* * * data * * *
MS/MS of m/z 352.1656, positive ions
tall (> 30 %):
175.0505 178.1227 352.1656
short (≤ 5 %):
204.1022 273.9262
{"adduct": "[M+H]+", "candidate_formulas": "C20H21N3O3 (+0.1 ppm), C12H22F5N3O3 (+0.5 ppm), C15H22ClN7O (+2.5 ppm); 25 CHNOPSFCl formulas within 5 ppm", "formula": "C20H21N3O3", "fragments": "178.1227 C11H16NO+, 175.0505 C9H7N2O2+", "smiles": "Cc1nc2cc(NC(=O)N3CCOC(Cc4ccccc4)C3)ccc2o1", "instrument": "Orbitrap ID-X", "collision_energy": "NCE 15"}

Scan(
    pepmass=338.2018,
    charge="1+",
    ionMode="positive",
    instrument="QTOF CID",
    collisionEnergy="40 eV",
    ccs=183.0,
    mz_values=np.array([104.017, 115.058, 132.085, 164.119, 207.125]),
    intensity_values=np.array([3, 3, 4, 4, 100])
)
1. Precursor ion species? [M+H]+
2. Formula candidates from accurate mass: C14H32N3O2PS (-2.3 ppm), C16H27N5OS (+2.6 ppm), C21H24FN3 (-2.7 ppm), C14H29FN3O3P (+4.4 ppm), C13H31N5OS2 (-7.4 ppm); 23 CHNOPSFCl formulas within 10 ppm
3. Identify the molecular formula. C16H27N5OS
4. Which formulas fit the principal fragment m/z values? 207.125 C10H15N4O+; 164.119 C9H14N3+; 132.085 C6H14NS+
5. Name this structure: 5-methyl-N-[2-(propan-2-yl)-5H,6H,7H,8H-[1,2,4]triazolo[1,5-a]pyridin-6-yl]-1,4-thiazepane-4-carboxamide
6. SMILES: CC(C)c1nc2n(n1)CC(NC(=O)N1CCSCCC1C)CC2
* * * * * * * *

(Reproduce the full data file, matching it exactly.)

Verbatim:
MS/MS of m/z 352.1656, positive ions
tall (> 30 %):
175.0505 178.1227 352.1656
short (≤ 5 %):
204.1022 273.9262
{"adduct": "[M+H]+", "candidate_formulas": "C20H21N3O3 (+0.1 ppm), C12H22F5N3O3 (+0.5 ppm), C15H22ClN7O (+2.5 ppm); 25 CHNOPSFCl formulas within 5 ppm", "formula": "C20H21N3O3", "fragments": "178.1227 C11H16NO+, 175.0505 C9H7N2O2+", "smiles": "Cc1nc2cc(NC(=O)N3CCOC(Cc4ccccc4)C3)ccc2o1", "instrument": "Orbitrap ID-X", "collision_energy": "NCE 15"}

Scan(
    pepmass=338.2018,
    charge="1+",
    ionMode="positive",
    instrument="QTOF CID",
    collisionEnergy="40 eV",
    ccs=183.0,
    mz_values=np.array([104.017, 115.058, 132.085, 164.119, 207.125]),
    intensity_values=np.array([3, 3, 4, 4, 100])
)
1. Precursor ion species? [M+H]+
2. Formula candidates from accurate mass: C14H32N3O2PS (-2.3 ppm), C16H27N5OS (+2.6 ppm), C21H24FN3 (-2.7 ppm), C14H29FN3O3P (+4.4 ppm), C13H31N5OS2 (-7.4 ppm); 23 CHNOPSFCl formulas within 10 ppm
3. Identify the molecular formula. C16H27N5OS
4. Which formulas fit the principal fragment m/z values? 207.125 C10H15N4O+; 164.119 C9H14N3+; 132.085 C6H14NS+
5. Name this structure: 5-methyl-N-[2-(propan-2-yl)-5H,6H,7H,8H-[1,2,4]triazolo[1,5-a]pyridin-6-yl]-1,4-thiazepane-4-carboxamide
6. SMILES: CC(C)c1nc2n(n1)CC(NC(=O)N1CCSCCC1C)CC2